TU Friends of Finance: ConocoPhillips CEO Ryan Lance speaks
BY ROD WALTON World Staff Writer
Thursday, January 17, 2013
1/17/13 at 7:04 AM
A 2,600-year-old classic story still does a pretty good job of predicting the future for oil and gas companies, the top executive at one of the world's biggest such firms said Wednesday.
"I've read Aesop's Fables 20 times, and the turtle wins every time," ConocoPhillips CEO Ryan Lance told his audience at the University of Tulsa Friends of Finance luncheon. "Slow and steady wins in this business."
Slow and steady is hard to come by these days in the industry, as the shale revolution drives historic production that is projected to make the U.S. energy-independent by 2020. Lance noted that the domestic oil and gas flowing out of places like the Bakken and Eagle Ford shales, and Oklahoma's own Woodford Shale, makes America a potential exporter rather than an importer.
Shale oil and gas, if allowed to develop to full potential, could help add another 1.4 million U.S. jobs and billions in additional revenues over coming decades, Lance said.
The new production is made possible by the combination of horizontal drilling and hydraulic fracturing.
"We're the third leg of that stool" to fiscal growth, Lance said. "We can help grow us out of this problem."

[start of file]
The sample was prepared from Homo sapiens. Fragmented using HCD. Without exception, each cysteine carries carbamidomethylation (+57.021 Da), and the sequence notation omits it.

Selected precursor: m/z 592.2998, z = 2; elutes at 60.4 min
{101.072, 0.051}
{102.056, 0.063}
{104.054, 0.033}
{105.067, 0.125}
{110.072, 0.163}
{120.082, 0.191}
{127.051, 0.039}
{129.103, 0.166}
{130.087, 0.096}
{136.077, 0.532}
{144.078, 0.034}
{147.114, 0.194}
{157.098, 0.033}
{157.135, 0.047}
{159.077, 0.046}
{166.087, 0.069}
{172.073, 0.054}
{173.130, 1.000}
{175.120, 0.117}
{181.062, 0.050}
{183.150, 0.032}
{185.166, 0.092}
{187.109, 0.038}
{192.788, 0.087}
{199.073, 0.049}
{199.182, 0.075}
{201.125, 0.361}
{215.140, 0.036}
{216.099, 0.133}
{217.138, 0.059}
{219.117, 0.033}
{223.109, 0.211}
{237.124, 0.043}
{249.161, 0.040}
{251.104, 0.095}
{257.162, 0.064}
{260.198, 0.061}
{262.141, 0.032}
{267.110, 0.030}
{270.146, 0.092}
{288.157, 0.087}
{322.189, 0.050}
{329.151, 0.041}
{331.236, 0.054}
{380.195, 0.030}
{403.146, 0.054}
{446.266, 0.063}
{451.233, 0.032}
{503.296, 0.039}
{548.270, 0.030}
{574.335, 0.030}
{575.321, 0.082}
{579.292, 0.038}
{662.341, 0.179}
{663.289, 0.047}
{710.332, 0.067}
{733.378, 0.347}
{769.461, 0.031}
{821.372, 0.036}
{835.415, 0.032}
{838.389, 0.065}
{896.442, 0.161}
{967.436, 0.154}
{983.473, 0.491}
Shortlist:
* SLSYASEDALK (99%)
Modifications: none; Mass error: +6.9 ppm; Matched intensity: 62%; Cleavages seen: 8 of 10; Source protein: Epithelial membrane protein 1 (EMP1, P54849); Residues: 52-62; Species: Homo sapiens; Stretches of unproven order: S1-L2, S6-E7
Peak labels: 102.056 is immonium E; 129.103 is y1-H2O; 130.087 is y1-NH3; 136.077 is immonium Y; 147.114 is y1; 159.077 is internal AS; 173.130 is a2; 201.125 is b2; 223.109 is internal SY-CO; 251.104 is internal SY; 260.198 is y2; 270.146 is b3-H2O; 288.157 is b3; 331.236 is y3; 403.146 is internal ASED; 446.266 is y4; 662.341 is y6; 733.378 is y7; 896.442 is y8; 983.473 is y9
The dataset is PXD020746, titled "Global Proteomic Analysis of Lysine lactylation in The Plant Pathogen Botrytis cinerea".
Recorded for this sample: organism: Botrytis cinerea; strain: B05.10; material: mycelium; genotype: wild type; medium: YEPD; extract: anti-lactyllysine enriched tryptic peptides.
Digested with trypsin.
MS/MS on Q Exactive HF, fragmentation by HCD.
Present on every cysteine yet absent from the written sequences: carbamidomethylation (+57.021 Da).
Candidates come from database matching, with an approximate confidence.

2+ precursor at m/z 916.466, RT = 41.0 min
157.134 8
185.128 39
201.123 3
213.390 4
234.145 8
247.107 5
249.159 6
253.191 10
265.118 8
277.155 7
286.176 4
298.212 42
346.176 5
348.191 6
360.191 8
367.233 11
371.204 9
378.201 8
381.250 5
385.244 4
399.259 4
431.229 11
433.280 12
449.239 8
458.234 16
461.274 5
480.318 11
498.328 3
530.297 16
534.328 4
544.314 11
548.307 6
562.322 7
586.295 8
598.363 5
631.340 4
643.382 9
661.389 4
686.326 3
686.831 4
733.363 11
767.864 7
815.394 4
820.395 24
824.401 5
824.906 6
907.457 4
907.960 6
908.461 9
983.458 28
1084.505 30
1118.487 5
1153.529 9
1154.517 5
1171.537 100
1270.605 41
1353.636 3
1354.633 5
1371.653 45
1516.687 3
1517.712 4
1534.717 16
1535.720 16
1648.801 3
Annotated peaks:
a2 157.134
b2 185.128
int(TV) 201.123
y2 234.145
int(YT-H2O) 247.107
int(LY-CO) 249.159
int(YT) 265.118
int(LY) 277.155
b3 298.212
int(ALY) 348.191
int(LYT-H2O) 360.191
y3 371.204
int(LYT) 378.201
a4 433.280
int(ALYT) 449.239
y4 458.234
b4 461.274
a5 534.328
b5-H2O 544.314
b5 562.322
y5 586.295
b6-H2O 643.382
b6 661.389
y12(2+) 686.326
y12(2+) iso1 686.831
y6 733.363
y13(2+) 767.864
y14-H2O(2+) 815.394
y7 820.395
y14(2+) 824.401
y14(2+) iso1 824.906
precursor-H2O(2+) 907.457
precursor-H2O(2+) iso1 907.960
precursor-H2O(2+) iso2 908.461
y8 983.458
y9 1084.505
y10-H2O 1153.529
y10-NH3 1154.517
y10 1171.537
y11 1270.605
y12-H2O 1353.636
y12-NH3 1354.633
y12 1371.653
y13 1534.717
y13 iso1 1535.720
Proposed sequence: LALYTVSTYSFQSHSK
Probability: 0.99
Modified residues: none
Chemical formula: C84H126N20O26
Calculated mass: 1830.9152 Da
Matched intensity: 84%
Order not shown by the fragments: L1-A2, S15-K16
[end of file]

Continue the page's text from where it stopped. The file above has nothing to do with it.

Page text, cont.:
Houston-based ConocoPhillips was the nation's third largest integrated energy company until April 2012, when it separated the refining and marketing unit into a stand-alone entity called Phillips 66. The companies employ close to 1,700 people each at the support center in Bartlesville, which was home to Phillips Petroleum Co. before the 2002 merger with Conoco Inc.
Lance took the reins as CEO from Jim Mulva when the Phillips 66 separation became final in April. ConocoPhillips now is ranked as the No. 1 independent exploration and production company, employing 16,700 workers and operating in 30 nations worldwide.
Like many other integrated giants, ConocoPhillips for years focused its growth strategies internationally, with partnerships in Norway, Russia, China and other countries. Those operations still exist, but the company is moving more rigs back into American fields.
"In the exploration and production business today, the U.S. is the destination of most capital investment," Lance said. "U.S. production is growing the fastest in the world today."
Slow, steady and supportive leadership, both corporate and political, will be needed to sustain that dramatic growth curve, Lance told the TU crowd.
He warned that federal regulators should not be trying to pick "winners and losers" by mandating certain fuels, but that they should open up more drilling on public lands and reduce permitting delays.
The Friends of Finance Executive Speaker Series was founded in 1985 by supporters of TU's Collins College of Business. The program helps raise funds for the scholarship program, which thus far has awarded more than $600,000 to students.
Original Print Headline: CEO: U.S. energy growing
Rod Walton 918-581-8457
ConocoPhillips CEO Ryan Lance speaks at the Friends of Finance luncheon at the University of Tulsa on Wednesday. TOM GILBERT / Tulsa World